Arlington (surname unknown) stationed in or around the Norwich, Norfolk area 1943

    BOROWSKI. Henry married in Preston 8th April 1944 was in Company F, 405th Infantry Regiment
    BROOKS, Thomas E was in or around Bad Aibling Bavaria.
    BURGER, Derl based in Upper Heyford around 1953/54.
    BURKE, Henry J based at Mountreathment near Montrose born 1917 brother Leo, sister Lucy Dukas.
    CARNELL, Walter (possibly also went by the surname McKinnon or McKinney) from Elizabeth, NJ and is African American. Possible based at Chiseldon, RAF Fairford and Upper Hayford.
    DOAN,Jack Stationed in mendips, Somerset mid 1944
    DOSTER, John from San Francisco, California, USA sailed from Southampton, believed aboard the Queen Mary in 1945 had something to do with trains with American troops aboard, travelling from Tewksbury to Worcester.
    DOWHILE, James (*sounds like surname*) possible he was based in Budigen or Hanau, Germany.
    Eustace, Tim is searching for his GI Dad Possibly a Captain in the US Navy stationed in Tremough, Penryn, Cornwall or a Dutch Officers were trained at Enys House in Penryn.
    GASCOIGNE (No first name known) was in St Ives, Cornwall, England in 1952.
    Bob” or Robert. Habiera family searching for an African American Soldier stationed in France, September 1945
    “Cisco” believed to have been attached to the USAAF 8th or the USAAF 9th and was Ground Crew.
    HAMM, Herman (known as Pete). Regular Army of the U.S, Serial # 67-067-360
    HAYNES, Walt member of Ground crew stationed at RAF Chelveston Airbase approx 1955-1957
    Herman (Christian name), possibly SWENSON (surname) Northwest of England around 1945
    HILL, Hubert Lee based around Poole, Dorset and was last seen Feb/March 1944
    JACKSON, Joseph A First Base Post Office in Sutton Coldfield.
    JEWELL, Barry Adam and Jewell, Dewey Barry served in the Air Force, The 603rd AC&W Logroll’ers and stationed in Germany at Hof, Giebelstadt and Husum
    JOHNSON, Jimmy (James) from Little Rock, Arkansas was at Grove Base (519) near Wantage, Berkshire in 1944

    KING, Allan or Robert Allen stationed in Macclesfield, Cheshire, England during 1943-1944 believed to be a Ninth Armoured Division soldier
    KOCH, Don originally from California, but moved to Colorado was based at Horsham St faith near Norwich
    LAND, Morris from Brooklyn, New York, and was stationed at Holton Park, near Wheatley, Oxfordshire, England during WWII
    LAVELLE or Raphael, Joe from New York and of French descent. He was an American merchant seaman visited Liverpool at the end of 1943/44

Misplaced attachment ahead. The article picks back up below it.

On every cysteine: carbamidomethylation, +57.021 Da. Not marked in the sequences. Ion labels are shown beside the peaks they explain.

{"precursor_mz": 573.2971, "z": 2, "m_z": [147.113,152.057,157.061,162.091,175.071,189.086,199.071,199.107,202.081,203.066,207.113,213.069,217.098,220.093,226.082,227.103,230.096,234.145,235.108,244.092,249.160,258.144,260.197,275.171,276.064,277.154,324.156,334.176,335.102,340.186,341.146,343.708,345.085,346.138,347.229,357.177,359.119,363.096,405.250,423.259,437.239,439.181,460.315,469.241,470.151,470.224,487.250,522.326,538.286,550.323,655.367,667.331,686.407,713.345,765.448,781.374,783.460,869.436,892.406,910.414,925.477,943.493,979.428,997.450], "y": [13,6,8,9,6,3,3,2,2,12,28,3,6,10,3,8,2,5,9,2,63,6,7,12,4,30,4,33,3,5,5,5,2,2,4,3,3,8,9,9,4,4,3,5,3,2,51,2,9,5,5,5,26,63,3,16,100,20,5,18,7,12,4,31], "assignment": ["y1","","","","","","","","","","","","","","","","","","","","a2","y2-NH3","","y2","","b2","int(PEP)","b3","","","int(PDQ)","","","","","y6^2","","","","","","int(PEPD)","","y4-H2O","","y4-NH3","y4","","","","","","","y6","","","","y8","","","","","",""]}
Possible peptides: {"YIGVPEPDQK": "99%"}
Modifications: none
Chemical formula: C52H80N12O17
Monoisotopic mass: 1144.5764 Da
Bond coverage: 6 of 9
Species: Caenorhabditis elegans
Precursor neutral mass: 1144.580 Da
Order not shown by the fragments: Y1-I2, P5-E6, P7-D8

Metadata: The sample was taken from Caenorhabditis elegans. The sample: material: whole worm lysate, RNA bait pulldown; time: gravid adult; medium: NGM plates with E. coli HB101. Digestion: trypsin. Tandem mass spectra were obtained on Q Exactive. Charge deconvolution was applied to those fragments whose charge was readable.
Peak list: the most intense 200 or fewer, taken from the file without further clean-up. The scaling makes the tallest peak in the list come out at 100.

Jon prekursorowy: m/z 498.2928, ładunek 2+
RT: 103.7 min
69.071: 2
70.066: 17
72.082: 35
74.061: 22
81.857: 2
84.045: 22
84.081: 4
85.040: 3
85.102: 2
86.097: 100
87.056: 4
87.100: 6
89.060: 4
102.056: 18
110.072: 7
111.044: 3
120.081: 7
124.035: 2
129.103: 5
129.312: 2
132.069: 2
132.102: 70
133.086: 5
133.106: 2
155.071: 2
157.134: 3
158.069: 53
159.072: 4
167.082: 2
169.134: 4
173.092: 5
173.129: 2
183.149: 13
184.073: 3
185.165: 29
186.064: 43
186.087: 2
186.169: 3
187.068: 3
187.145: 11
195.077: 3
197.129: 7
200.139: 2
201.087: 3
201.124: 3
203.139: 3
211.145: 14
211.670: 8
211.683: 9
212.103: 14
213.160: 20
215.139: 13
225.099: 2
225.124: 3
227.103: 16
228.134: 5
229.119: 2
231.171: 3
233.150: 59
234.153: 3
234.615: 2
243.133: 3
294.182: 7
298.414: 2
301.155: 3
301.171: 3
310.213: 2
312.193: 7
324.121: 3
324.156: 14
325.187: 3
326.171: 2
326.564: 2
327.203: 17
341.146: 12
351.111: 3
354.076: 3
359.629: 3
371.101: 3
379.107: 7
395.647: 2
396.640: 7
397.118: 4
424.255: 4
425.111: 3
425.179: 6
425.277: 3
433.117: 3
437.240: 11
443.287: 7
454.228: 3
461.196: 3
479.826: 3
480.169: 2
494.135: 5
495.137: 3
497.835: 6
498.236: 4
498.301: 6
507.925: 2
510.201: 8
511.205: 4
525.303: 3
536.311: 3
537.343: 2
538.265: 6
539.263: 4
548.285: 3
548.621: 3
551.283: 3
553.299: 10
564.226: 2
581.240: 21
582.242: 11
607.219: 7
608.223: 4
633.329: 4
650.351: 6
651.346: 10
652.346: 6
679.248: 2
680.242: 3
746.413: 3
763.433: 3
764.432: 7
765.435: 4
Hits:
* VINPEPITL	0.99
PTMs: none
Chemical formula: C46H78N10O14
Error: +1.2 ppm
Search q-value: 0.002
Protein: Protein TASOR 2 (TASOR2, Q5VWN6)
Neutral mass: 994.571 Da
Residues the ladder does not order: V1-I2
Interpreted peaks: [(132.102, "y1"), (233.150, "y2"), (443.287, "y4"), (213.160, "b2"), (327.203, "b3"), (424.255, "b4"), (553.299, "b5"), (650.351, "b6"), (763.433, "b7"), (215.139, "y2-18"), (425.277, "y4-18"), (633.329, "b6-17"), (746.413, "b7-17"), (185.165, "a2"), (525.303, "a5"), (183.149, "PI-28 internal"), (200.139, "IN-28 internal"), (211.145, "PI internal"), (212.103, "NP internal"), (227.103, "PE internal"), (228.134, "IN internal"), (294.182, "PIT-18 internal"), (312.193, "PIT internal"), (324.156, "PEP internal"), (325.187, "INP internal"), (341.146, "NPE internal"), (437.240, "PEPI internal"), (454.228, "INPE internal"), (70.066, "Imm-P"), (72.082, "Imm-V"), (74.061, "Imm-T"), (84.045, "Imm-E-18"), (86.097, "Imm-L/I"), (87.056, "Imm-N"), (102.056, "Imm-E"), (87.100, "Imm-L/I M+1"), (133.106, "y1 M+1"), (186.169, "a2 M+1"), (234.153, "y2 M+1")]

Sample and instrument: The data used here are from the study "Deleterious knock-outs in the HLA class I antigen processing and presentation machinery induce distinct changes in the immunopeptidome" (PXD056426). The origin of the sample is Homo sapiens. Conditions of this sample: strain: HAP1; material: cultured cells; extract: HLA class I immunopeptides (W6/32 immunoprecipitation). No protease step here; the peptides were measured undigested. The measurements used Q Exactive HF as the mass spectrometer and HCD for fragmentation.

LEVY, Charlie (spelling may vary) from Ohio and stationed in Regensburg, Germany
    MAYO, Herman based at Fairford Park Hospital, Gloucestershire, during 1945
    MICHELL, Dan or Don. (spelling may vary Mitchell, Donald, Daniel) believed he was stationed at Ready Barracks around 1960
    PAINTOR, Bill (spelling may vary or could be William) he was in the South West of England in at least summer and autumn of 1944 possibly Gloucester or Muller building, Bristol.
    POWELL was with Company B, 24th Engineer Battalion, 4th Armored Division and in Johonson Barracks Fürth/ Germany 1964- 1966/67
    PRINCE, Don from springfield, NY before 1943 stationed in Bristol, England
    ROBINSON or ROBERTSON or similar, S/Sgt Gayle (Sp?) Last seen in Edinburgh September 1944 on furlough at the American red cross service club.
    RUSSELL, John based at Greenham Common UK from 1968 to 1971

    SLIGHTER, SLYDER or SNYDER, Melvin or Marvin stationed in North Devon, England training for the D Day landings in 1944
    SMITH, Sydney “Sid” also had a nick name “Long Henry”. *Other possible surname RICHARDSON* BRITISH stationed in Fliegerhorst, Germany during 1946 and until the 1950s (Manchester Barracks at Goslar)
    SMOAK, (Staff Sergeant) Jimmy/Jimmey/James possibly based at Manston in Kent February 1953 and was with USAF
    SNAPE, May looking for “George” who was based at Burtonwood airbase in Lancashire 1944-1945.

    TUCKER, Eugene possibly stationed in Orly-Villeneuve le Roi in France or in Paris or its suburb 1945- June 1946
    WALKINSON, Bill a Technical Sergeant from Pittsburgh, Pennsylvania. Around the time May/June/July 1945 he was staying in Heerlen at a rest centre (possibly American Red Cross Service Club) in the Southern part of the Netherlands.
    WEST, Daniel Lee based in Bentwaters between 1980- 1983. Daniel was in the 81s

    WHITE (WHYTE or similar), Eddie. Nickname “Whitey” based in Northamptonshire around 1944.
    DOG TAG: 34252538 T42 430